How to deal with peaks in office attendance?

On Thursday 25 November 2021, the results of the Parella 2021 Barometer were presented. Parella Barometer 2021.

This year, more than 500 people were interviewed in the 5th edition of our annual survey on new ways of working and working spaces. Among them: managers, employees and young people.

At the end of the presentation, questions were asked. We will come back to them in 3 articles.
For the second article in this series, we come back to your question about peak attendance management.

How can we manage peaks of presence on the premises?
What are the different levers for smoothing out the presence of employees in the office throughout the week?

How to deal with peaks in office attendance?

Since the repeated confinements and imposed telework, there is a strong desire among employees to return to the office. Between health constraints, new telework charters and changing government guidelines, it is sometimes difficult toorganising the presence of employees in the office. For two years now, telework has been the adjustment variable and a gain in terms of flexibility and well-being at work. However, setting too rigid a framework for its practice can be counterproductive and restrictive.

At the team level, it is possible to set up one or more "marker" or "totem" days, during which the team members meet in the office for a meeting or a team coffee.

This practice ensures that employees belonging to the same team are guaranteed to see each other and that informal exchanges and the transmission of information on the fly, which are rare phenomena as a result of teleworking, can take place on these days.

In order to smooth out the key days for each team throughout the week, it is crucial that the team managers coordinate with each other. In this way, the presence of the different teams is spread over several days and the phenomenon of peak presence is reduced. It is possible, for example, that the communities of managers take stock every three months to distribute their team rituals according to each other for the coming period. One of the positive externalities of this operation is that the pretext of organising the presence on site is a gateway to meeting and collaborating with managers from the whole company.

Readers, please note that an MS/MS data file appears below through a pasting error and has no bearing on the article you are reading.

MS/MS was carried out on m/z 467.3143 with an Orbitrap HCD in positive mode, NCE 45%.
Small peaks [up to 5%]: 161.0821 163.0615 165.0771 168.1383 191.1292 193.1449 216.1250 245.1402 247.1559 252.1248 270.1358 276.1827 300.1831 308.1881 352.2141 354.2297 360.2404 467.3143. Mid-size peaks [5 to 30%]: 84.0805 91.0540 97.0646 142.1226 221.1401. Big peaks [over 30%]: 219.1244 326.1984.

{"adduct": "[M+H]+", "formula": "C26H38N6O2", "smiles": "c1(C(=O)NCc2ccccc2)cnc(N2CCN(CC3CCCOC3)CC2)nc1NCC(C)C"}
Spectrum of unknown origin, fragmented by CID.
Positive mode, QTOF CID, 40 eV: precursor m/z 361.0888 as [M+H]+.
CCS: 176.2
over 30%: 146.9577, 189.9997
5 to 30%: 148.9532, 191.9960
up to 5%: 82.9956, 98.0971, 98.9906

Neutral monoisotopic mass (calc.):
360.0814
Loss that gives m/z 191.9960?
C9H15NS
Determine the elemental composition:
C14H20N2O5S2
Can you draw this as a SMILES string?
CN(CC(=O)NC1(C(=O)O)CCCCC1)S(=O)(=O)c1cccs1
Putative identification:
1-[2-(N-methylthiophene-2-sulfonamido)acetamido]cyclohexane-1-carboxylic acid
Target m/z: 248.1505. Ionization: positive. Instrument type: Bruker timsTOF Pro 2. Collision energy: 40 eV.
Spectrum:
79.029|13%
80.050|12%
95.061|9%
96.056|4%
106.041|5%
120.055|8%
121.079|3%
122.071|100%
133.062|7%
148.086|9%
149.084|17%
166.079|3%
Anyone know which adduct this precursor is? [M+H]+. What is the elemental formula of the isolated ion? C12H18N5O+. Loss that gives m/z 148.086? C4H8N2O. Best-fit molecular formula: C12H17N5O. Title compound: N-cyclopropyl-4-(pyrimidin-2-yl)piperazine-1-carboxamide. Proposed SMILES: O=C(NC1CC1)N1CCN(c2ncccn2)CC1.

While these initial approaches work very well, there is a general tendency to telework on Wednesdays and Fridays, leaving offices empty and unused. One way of dealing with the emptiness of the office on these days is toorganise company-wide events, such as breakfasts. They punctuate the week, encourage informal communication and serendipity.

In addition, it is recommended toattract employees on slow days by enticing them with non-mandatory manoeuvres, rather than constraining them with a strict framework. This is a more positive approach and is widely appreciated.

More fundamentally, this operation invites us to rethink the instances for which the physical presence of employees is really necessary: privileged moments of exchange such as annual interviews and brainstorming sessions, for example, lose a great deal of effectiveness at a distance. From a practical point of view, this reflection allows us to better size the needs in terms of meeting rooms, video equipment etc...

These topics are up to each team to decide how well they work, and naturally with a very real estate perspective.

Another view might bring different conclusions, but the point here is to see how to maximise the value of spaces that are often the second largest cost item for the company.

All the analysis of the Parella 2021 Barometer here!